Mistake: Expecting Too Much out of our Chiang Mai Apartment Search
Finding an apartment or condo for rent can be tricky in Thailand, but here are a few good lessons we learned in our saga to find a new 7-month home in Chiang Mai. Our apartment search began a couple weeks before we left Seattle. We contacted Chiang Mai based property management company Perfect Homes, and connected with Noon. She emailed us a few listings before we left Seattle, but warned us that apartments tend to come onto the market and get rented fairly quickly, so it’s best to wait until we arrive to see what’s available.
Before leaving Seattle, we came up with a list of our apartment must-haves:
- Air conditioned gym
- Hot water
- Kitchen with fridge and hot plate
- At least two separate work spaces, since we’ll be working on lots of projects here
- Good natural light
- Good walkability to restaurants and a fresh market (we won’t have a motorbike during our time here, so this was important!)
- Budget: $700/month
- 7-month lease
We looked at a dozen apartments, all shown on the map below. Click on a pin to see more detail about a particular apartment. Our search began in May 2014, which is considered the low season in Chiang Mai when apartment rent tends to be lower than the November-December High Season.
We focused our search in the Nimmanhaemin and Chang Klan areas. The Nimman neighborhood is one of the trendiest areas in Chiang Mai, and is home to many expatriates from various other countries. It’s hard to pop into one of Nimman’s MANY coffee shops without meeting someone from the US, Australia or New Zealand. Over the course of our entire search, we looked at 3 apartments in Green Hill Place, 1 unit in Punna Residence, 1 unit in Hillside 2, 1 unit at One Plus Suan Dok, 1 unit in DD Park, 3 units at Twin Peaks, 1 unit in Peaks Garden, and 1 unit at Riverside. A dozen units! It was exhausting!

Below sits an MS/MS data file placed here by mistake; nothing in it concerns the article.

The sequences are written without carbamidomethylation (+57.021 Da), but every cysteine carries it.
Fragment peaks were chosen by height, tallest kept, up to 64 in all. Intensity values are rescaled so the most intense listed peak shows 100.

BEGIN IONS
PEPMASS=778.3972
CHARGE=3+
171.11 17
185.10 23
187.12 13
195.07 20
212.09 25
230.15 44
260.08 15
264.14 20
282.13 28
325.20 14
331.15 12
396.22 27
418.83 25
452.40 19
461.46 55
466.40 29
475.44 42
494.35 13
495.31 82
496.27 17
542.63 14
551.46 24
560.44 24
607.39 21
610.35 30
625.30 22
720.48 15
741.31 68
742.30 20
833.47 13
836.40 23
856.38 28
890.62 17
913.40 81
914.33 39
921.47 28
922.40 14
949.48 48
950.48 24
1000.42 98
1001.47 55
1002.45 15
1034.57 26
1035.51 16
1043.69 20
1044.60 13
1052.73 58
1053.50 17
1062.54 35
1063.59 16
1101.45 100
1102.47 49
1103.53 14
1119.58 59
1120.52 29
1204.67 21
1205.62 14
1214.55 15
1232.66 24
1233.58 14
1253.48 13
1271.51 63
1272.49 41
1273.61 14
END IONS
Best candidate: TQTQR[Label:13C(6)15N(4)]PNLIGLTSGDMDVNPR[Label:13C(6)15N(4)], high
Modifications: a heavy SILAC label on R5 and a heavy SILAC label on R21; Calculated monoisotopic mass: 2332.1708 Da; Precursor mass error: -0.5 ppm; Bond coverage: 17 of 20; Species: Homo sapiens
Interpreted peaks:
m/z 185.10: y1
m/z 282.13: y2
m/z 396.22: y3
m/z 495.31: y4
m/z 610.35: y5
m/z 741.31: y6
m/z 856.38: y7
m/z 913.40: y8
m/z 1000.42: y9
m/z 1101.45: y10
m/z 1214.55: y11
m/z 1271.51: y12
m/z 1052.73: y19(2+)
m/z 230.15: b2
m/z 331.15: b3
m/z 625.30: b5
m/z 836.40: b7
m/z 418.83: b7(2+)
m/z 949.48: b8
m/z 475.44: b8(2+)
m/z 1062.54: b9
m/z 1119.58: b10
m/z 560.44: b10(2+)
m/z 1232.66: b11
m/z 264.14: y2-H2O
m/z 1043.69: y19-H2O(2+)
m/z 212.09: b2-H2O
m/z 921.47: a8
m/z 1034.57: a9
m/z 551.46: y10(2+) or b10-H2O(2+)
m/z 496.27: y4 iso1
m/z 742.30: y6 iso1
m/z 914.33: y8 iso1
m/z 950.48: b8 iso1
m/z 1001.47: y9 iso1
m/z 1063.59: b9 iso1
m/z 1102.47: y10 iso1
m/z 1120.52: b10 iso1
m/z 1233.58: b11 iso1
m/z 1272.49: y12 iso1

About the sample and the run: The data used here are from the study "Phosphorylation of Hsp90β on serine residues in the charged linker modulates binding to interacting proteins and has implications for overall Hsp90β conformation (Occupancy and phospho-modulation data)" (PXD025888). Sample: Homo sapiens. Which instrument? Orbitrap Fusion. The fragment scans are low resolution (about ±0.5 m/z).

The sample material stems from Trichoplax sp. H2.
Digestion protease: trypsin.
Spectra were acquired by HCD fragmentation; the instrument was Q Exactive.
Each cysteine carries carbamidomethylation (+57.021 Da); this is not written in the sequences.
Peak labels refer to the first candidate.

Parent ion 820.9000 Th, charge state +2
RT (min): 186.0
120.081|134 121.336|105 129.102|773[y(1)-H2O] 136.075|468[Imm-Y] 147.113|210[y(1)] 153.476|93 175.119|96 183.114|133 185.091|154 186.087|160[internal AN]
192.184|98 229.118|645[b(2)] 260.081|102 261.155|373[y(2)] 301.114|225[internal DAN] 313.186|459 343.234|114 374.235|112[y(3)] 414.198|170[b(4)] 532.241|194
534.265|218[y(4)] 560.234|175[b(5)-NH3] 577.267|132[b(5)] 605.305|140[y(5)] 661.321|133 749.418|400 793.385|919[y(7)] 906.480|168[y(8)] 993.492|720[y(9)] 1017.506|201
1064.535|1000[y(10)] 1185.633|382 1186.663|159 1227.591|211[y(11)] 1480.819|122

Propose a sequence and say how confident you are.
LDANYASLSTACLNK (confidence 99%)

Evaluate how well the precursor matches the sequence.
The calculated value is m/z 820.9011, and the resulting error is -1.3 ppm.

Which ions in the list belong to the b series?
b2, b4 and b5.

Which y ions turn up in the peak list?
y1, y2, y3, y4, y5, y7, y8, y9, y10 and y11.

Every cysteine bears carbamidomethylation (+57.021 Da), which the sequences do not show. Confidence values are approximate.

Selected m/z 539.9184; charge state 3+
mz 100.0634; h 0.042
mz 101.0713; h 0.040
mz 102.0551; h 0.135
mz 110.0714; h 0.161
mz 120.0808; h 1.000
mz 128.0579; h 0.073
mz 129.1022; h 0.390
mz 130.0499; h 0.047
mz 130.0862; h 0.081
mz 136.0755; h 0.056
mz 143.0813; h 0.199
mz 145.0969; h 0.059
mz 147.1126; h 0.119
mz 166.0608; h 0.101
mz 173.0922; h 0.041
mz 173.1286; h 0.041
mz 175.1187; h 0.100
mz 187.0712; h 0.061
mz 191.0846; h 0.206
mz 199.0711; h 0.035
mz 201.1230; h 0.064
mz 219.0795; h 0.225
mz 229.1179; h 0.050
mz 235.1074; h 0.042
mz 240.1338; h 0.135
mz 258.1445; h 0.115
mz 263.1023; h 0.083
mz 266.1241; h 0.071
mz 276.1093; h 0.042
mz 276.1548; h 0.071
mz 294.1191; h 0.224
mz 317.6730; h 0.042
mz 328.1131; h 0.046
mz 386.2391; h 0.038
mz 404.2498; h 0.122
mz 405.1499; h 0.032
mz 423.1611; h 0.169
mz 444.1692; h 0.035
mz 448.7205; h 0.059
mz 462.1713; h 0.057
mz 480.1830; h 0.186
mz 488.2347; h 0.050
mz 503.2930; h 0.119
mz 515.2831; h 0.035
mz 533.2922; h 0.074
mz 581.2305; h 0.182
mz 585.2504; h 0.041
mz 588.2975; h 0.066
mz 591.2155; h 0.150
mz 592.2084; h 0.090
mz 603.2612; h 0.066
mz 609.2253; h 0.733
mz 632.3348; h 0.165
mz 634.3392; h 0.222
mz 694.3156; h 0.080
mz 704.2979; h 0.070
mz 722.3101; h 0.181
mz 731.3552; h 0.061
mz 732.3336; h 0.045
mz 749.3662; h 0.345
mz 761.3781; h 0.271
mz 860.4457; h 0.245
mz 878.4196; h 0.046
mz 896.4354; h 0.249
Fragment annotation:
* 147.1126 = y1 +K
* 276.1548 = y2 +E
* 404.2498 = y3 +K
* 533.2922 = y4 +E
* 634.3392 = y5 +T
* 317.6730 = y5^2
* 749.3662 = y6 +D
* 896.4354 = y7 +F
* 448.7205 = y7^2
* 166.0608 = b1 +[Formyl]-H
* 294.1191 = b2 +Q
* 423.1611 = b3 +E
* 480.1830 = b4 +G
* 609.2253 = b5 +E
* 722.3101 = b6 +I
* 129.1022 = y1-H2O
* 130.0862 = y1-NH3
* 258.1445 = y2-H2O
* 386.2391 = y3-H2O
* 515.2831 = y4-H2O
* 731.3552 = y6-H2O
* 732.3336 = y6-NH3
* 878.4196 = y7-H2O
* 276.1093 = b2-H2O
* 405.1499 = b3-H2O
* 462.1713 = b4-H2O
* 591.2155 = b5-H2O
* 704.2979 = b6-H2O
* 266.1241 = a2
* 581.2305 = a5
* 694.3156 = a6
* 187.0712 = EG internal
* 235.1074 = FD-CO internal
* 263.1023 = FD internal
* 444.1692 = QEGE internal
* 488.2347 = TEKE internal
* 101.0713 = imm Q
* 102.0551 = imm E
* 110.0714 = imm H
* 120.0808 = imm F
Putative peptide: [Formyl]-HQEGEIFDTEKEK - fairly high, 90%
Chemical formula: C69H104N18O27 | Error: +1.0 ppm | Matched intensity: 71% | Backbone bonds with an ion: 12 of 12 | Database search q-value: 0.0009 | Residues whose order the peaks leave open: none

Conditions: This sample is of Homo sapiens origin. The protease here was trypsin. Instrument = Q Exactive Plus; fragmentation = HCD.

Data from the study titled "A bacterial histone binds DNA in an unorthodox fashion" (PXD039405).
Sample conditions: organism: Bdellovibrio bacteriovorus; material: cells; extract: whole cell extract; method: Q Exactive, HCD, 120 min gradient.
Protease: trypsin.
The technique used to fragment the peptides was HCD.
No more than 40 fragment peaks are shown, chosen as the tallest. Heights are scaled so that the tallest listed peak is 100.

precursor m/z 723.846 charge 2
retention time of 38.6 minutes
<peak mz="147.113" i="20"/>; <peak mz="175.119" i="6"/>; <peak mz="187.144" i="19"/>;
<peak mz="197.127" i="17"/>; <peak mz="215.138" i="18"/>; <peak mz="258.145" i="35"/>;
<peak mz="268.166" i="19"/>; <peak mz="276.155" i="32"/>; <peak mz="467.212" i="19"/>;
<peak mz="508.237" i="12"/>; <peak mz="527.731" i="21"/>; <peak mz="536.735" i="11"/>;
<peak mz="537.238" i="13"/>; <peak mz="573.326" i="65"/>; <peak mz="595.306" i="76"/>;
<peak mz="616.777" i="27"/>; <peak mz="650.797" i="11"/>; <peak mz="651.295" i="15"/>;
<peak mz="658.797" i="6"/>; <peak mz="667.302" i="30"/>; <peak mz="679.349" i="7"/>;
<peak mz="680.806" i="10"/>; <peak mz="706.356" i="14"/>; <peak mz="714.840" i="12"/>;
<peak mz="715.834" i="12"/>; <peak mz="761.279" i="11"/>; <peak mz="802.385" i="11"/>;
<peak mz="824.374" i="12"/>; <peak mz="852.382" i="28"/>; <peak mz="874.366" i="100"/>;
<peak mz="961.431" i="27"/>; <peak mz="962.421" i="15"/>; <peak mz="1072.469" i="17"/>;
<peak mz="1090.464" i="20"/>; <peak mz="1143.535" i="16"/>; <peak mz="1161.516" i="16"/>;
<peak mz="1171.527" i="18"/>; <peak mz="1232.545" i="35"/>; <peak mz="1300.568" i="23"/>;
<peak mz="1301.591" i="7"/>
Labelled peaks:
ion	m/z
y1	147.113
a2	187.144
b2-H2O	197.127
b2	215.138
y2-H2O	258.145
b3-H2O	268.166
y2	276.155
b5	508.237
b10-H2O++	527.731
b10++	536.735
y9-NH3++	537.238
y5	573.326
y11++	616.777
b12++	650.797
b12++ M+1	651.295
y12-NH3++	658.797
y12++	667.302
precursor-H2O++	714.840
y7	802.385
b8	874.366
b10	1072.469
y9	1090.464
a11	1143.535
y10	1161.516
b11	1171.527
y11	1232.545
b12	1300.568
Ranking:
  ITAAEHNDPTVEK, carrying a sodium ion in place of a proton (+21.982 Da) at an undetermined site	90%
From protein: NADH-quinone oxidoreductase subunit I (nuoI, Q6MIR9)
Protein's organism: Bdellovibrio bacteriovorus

On Day 1 of our apartment search saga, we worked with Noon from Perfect Homes and saw 6 different apartments. Unfortunately, Perfect Homes doesn’t provide transportation to and from apartment complexes. We hadn’t quite figured out how to use the many transportation options in Chiang Mai yet, so we ended up walking over 11 miles in 95-degree weather! I know I promised in my Beijing Post not to talk about my chapped ass unless the situation got extremely dire. Let me tell you, 11 miles of walking in 95-degree weather was DIRE. To top it all off, we got caught up in a thunderstorm on our way home when we had our laptops with us, and had to spring back to the hotel! Lesson learned – use a Songathew or Tuk-Tuk to get from point A to point B, and carry a damn poncho!
Day 2 was a dud. But we did get Thai phone numbers and spent some time at the pool! Little victories.
On Day 3 of apartment searching, I was at anxiety level orange thinking we might not find a new home. We decided to expand our search and meet with agents from Satihoga Properties and Chiang Mai Properties. Between Noon and the two other companies, we saw six more units which were all at the very top of our budget. The best thing about Chiang Mai Properties is that they provide free transportation service to and from apartment viewings.
On Day 4 of our saga, we decided to return to the One Plus Suan Dok unit with Noon, which was the very first apartment we saw in Chiang Mai. This was one of the smallest apartments we viewed, coming in at 41 sq. meters, but it also had the lowest rent price of any apartments we viewed at just 14,000 Baht, or about $430 USD. The larger units we saw mostly came in over 65 sq. meters, but cost at least $200 USD more per month in rent, and all that extra square footage wasn’t always utilized efficiently. In the end, we decided to go with the cheap apartment and use that extra $200 USD to get more Thai Massages and spend more time at coffee shops.